In terms of forwards, they will be missing their 2nd leading score and team captain, McKade Webster, who had 7g and 16a on the season. The Tampa Bay Lightning draft pick will miss the remainder of the season with an inury, something that has hampered his USHL career the past two seasons. That still leaves Jesse Tucker (15g, 17a), their leading scorer. Tucker, from my viewing, seems to find open areas and make himself available to finish a play as well as being just as capable at starting the play. Sneaking into this week's preview is Nicholas Zabaneh (8g, 14a). He's got great speed and skating and has used that to produce on offense, and they'll need that more now that Webster is out. Ryan O'Reilly (11g, 10a) is a capable forward and a Detroit Red Wings draft pick. I think O'Reilly is a player the Gamblers expect to produce more on offense and we'll see if he strives to pick up in the second half of the season.

On defense, the Gamblers have some interesting parts that add up to a decent defense. One player I did not mention the last time I covered the Gamblers was Mason Lohrei, who has elevated his game lately. Lohrei has 6g and 17a on the season, 23 total points. He's picked up 13 of those points in the last 10 games, including 4 of his 6 goals. Well traveled veteran Michael Ferrandino (1g, 8a) is holding the fort on the blueline. Ferrandino has played 200 USHL games and has a +/- of +10.

OK, well it was another glass half full weekend last week. After dropping a bad one in Plymouth, we managed to right the ship a little and grabbed an OT win at home, both against the NTDP U17s. So the last couple weekend pairs the Phantoms (13-14-4-1) have played .500 hockey and after breaking the losing skid we were on prior to that, we're just a game below .500 to start the week. This weekend we get to play a pair against a Western Conference opponent we've already seen one this season, the Tri-City Storm (16-13-3-2). It's a little odd for us to play a western team a third time in a season, we usually play just a pair of games both either home or away, but we already met the Storm at the Fall Classic. We won that game but both teams have changed a bit since.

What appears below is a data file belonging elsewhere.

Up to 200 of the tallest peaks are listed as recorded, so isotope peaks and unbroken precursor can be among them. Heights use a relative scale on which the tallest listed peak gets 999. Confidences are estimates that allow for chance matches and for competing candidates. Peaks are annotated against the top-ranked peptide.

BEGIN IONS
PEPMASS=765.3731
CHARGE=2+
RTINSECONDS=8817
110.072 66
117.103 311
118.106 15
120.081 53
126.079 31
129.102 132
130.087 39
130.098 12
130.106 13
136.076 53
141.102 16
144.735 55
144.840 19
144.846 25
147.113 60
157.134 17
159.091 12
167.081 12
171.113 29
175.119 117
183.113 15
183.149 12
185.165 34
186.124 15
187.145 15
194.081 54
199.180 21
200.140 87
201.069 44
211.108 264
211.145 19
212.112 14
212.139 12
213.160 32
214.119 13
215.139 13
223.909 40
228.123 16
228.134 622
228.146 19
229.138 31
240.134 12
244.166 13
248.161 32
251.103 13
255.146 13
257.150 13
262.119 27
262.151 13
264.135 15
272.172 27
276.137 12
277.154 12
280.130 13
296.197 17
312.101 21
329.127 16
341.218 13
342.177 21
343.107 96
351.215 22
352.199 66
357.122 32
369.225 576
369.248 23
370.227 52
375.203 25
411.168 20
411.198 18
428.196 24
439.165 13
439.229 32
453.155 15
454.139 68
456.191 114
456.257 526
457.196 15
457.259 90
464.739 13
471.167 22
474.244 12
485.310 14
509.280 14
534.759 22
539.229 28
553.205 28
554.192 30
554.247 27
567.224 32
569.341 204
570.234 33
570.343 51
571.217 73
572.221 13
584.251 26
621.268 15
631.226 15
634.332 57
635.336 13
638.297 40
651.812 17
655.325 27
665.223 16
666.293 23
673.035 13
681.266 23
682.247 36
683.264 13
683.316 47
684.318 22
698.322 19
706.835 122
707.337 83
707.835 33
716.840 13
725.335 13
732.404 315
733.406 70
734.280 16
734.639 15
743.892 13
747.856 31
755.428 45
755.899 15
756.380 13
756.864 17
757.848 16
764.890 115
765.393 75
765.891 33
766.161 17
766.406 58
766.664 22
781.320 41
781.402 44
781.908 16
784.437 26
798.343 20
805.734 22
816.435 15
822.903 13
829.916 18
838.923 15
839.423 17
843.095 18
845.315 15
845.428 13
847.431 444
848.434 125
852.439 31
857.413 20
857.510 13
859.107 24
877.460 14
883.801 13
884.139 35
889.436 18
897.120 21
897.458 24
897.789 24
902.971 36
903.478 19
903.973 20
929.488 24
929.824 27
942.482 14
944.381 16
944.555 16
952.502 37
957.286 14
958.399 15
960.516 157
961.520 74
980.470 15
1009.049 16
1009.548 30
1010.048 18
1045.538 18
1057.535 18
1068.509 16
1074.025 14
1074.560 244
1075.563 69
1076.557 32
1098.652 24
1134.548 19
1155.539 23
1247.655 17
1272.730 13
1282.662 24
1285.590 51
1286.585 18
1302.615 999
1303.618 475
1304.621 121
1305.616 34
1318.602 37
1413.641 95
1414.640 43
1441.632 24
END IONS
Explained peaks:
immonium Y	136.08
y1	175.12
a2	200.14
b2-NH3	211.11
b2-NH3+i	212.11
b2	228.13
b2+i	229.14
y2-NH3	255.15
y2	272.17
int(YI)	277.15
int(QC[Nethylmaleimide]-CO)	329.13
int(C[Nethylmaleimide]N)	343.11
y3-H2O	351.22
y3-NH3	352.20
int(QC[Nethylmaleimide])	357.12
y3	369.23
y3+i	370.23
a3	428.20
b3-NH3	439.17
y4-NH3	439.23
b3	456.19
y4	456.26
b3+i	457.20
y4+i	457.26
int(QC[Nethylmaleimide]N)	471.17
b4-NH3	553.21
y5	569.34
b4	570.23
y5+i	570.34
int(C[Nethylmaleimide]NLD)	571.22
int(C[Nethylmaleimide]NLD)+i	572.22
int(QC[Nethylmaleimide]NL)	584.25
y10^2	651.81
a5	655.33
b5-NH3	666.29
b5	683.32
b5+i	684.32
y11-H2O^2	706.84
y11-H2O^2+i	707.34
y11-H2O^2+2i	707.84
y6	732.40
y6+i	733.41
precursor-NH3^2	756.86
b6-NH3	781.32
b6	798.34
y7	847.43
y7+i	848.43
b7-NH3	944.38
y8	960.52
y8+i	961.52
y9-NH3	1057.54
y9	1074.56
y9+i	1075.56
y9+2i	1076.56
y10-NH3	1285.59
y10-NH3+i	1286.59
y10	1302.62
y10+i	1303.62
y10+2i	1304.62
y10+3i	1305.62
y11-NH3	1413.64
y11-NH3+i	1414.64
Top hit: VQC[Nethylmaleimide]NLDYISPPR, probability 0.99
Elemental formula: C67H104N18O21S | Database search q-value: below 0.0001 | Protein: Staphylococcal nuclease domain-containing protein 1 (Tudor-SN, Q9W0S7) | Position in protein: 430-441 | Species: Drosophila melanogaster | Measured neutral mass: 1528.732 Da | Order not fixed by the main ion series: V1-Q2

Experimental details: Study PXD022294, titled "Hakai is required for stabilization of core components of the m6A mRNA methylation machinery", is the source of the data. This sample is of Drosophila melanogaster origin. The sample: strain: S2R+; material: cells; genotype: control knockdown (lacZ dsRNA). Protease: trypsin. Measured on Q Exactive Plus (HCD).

The Storm had a slow start to the season but turned things around enough to currently be in second place in the Western Conference. They're lead in scoring by Colby Ambrosio (19g, 15a). Ambrosio probably won't dazzle you with his physical skill set but his IQ and decision making hasn't just made him their top scorer, it also landed him on the NHL's CSS report. Matthew Knies (8g, 21a) is an '02 born rookie who plays a very good north-south game and has decent play making ability. Benji Eckerle (13g, 12a) is a returning forward who, in addition to offense, is responsible defensively and a good utility player and an overall well balanced forward.

On defense, Mitchell Miller (3g, 10a) is a NHL CSS B-ranked skater. He's great at carrying the puck up ice and can go coast-to-coast if given the room. Kyle Aucoin (2g, 9a) is a C-ranked skater, very good on his skates and a good puck mover. He's probably not the biggest player on the blueline and maybe not the guy they want fighting for the puck along the boards.

If the scouting on the skaters sounds a little boring, here is where we get to the fun part - goaltending. A little over a week ago, it was Daniel Allin and Joe Sharib. Allin was the workhorse posting a 13-10-2-2 record in 28 games with a 2.71 GAA and a .885 SV%. Sharib played in 6 games with a 2-2-0-0 record, a 3.27 GAA and a .844 SV%. Neither of these goaltenders were lighting the world on fire but I don't think either one was particularly bad. Both could have had better save percentages but both, Allin in particular, were not what I would call bad.